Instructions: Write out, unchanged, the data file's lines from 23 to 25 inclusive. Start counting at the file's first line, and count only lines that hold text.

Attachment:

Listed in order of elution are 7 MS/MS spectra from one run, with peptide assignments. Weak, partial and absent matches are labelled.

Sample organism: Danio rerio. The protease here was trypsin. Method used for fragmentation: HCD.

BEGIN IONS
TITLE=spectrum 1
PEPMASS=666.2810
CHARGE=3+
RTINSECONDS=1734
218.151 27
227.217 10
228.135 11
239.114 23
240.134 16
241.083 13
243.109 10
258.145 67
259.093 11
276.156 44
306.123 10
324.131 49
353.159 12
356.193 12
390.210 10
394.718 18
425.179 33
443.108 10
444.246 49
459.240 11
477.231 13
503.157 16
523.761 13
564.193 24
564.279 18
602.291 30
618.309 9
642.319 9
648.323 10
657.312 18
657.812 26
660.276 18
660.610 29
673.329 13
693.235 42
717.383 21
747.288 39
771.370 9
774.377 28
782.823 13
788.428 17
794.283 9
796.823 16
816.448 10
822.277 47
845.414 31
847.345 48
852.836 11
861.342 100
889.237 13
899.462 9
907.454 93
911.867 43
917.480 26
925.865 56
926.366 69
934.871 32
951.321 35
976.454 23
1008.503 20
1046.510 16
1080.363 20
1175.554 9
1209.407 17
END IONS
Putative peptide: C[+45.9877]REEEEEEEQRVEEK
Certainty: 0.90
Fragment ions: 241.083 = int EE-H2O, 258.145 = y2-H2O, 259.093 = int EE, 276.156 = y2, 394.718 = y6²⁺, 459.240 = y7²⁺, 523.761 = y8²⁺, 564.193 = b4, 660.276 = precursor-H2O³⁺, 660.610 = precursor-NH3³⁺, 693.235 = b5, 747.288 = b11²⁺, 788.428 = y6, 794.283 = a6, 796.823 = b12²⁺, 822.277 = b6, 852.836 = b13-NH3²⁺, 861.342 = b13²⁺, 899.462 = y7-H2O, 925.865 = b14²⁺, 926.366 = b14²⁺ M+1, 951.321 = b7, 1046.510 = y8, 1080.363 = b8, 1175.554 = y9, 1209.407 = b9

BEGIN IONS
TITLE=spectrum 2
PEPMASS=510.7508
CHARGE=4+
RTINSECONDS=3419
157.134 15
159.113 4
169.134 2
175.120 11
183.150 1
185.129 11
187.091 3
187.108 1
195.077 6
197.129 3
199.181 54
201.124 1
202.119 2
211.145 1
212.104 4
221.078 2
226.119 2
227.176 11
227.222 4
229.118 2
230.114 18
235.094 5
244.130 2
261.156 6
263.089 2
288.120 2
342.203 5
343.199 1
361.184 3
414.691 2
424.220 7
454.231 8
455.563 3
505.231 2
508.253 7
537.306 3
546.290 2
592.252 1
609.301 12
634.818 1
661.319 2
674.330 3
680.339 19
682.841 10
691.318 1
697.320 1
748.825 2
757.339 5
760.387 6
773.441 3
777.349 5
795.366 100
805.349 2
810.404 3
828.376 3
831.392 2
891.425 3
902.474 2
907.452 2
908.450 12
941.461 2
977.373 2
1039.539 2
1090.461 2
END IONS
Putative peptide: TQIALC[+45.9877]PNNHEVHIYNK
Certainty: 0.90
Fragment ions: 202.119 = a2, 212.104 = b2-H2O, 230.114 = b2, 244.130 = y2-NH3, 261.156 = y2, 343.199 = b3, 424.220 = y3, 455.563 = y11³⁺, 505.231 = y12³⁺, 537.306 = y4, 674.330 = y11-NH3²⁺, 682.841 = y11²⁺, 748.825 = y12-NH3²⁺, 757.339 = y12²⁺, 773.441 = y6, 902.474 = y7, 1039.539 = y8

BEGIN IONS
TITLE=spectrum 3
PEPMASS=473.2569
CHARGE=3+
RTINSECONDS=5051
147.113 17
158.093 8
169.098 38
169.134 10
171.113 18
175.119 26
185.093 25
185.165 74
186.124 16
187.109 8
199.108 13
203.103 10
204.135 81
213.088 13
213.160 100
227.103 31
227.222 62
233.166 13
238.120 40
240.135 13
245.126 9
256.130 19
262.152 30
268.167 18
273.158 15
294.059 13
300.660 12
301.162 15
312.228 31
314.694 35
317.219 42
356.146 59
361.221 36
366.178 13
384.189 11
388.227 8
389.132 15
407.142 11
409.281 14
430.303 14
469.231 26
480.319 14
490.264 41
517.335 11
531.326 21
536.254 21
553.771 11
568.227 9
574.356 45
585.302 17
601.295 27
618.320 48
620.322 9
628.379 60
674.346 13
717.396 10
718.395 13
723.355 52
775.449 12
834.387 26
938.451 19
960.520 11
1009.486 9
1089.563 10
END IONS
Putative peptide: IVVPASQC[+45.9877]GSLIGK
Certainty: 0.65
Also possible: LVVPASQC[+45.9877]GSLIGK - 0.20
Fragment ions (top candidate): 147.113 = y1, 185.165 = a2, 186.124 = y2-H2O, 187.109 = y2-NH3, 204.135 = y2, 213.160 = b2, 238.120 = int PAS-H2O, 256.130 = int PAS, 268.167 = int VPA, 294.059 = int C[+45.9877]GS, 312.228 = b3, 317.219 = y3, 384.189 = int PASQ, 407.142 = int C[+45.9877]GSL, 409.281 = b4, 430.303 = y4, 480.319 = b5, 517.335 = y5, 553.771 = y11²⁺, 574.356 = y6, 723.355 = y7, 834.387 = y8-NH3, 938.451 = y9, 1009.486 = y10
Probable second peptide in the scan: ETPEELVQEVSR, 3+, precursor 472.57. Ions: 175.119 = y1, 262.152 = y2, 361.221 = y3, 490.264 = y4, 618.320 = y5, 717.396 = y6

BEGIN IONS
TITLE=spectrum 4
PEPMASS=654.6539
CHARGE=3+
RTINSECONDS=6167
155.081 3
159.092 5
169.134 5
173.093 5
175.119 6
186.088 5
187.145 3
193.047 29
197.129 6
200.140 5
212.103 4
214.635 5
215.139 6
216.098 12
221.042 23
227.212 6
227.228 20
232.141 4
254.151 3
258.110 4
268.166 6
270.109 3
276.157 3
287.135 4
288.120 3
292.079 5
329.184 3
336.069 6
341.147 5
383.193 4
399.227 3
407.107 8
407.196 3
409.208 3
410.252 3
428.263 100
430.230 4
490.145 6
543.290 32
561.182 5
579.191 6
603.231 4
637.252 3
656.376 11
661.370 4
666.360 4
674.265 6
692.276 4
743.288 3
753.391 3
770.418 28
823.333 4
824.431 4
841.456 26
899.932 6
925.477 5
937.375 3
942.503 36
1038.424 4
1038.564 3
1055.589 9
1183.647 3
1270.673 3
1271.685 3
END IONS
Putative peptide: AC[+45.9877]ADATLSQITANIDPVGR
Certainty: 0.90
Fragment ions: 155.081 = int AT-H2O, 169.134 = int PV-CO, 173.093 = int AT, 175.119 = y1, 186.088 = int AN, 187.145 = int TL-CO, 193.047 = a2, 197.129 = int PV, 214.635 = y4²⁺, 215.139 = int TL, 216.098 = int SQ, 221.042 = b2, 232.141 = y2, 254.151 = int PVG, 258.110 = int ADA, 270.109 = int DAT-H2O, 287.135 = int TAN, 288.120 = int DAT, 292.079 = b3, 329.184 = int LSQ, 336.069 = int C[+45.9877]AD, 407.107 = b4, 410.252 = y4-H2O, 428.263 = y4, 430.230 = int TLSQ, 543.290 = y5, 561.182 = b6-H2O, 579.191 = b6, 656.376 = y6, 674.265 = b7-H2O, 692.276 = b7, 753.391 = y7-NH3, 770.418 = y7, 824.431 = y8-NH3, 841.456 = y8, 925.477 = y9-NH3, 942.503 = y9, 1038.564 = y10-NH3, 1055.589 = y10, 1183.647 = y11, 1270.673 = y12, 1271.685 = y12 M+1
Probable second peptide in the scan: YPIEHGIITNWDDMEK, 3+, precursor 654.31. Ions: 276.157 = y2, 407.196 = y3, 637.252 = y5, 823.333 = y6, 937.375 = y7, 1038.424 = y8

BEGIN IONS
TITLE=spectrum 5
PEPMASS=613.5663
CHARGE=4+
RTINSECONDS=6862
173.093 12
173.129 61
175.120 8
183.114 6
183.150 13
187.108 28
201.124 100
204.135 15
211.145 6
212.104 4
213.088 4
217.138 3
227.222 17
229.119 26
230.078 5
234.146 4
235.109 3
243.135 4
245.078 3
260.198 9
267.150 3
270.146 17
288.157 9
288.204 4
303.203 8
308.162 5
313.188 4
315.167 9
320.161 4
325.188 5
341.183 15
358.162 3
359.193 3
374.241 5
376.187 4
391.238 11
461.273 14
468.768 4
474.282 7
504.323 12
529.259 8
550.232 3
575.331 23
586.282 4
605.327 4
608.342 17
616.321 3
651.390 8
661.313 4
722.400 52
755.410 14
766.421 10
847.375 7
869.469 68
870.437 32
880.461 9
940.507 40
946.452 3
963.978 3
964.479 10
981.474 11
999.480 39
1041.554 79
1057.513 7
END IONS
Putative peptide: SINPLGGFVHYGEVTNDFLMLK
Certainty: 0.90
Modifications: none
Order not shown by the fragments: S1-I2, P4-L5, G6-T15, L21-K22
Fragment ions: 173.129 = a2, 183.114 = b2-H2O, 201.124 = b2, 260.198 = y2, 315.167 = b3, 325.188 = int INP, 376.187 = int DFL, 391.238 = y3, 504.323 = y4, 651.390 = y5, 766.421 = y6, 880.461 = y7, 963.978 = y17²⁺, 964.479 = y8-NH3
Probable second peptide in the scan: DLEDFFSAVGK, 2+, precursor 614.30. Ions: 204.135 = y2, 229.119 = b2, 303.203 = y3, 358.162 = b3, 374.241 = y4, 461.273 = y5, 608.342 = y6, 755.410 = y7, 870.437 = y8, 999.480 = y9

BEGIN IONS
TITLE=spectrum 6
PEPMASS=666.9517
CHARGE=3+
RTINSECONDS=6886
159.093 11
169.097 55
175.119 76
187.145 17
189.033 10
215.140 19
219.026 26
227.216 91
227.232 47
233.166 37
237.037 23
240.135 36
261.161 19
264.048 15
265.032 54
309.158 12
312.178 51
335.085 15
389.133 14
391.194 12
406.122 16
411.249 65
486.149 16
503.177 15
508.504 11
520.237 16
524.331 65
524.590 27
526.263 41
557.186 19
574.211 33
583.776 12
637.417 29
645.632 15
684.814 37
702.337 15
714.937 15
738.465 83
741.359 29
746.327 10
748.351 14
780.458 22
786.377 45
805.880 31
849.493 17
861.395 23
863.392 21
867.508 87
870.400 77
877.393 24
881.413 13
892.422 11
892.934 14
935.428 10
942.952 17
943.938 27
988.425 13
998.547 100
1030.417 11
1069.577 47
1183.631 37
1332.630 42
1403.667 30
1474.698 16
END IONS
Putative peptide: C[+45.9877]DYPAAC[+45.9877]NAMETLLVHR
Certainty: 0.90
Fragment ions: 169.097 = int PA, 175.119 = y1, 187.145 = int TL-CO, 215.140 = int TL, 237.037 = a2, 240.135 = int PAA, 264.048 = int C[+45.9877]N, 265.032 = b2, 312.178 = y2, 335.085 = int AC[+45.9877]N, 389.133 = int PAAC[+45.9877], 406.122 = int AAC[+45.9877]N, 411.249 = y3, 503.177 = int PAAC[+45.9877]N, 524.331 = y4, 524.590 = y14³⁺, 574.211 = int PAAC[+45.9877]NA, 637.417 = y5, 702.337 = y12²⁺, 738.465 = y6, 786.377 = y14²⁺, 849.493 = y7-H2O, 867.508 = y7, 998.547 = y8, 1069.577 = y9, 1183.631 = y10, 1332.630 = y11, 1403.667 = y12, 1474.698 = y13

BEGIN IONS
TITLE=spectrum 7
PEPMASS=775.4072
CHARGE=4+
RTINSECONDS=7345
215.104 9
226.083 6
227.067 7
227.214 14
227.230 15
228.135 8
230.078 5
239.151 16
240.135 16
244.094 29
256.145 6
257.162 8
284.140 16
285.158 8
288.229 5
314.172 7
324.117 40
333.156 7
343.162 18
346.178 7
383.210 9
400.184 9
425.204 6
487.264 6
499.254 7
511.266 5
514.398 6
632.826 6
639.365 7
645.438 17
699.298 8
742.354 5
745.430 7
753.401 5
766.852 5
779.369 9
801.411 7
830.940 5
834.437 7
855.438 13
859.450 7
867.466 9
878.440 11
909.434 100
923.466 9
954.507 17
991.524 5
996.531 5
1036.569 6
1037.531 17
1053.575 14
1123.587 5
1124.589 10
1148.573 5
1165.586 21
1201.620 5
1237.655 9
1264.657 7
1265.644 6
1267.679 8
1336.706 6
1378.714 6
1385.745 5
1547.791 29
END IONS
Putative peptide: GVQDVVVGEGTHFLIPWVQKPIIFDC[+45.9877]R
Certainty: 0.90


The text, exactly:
394.718 18
425.179 33
443.108 10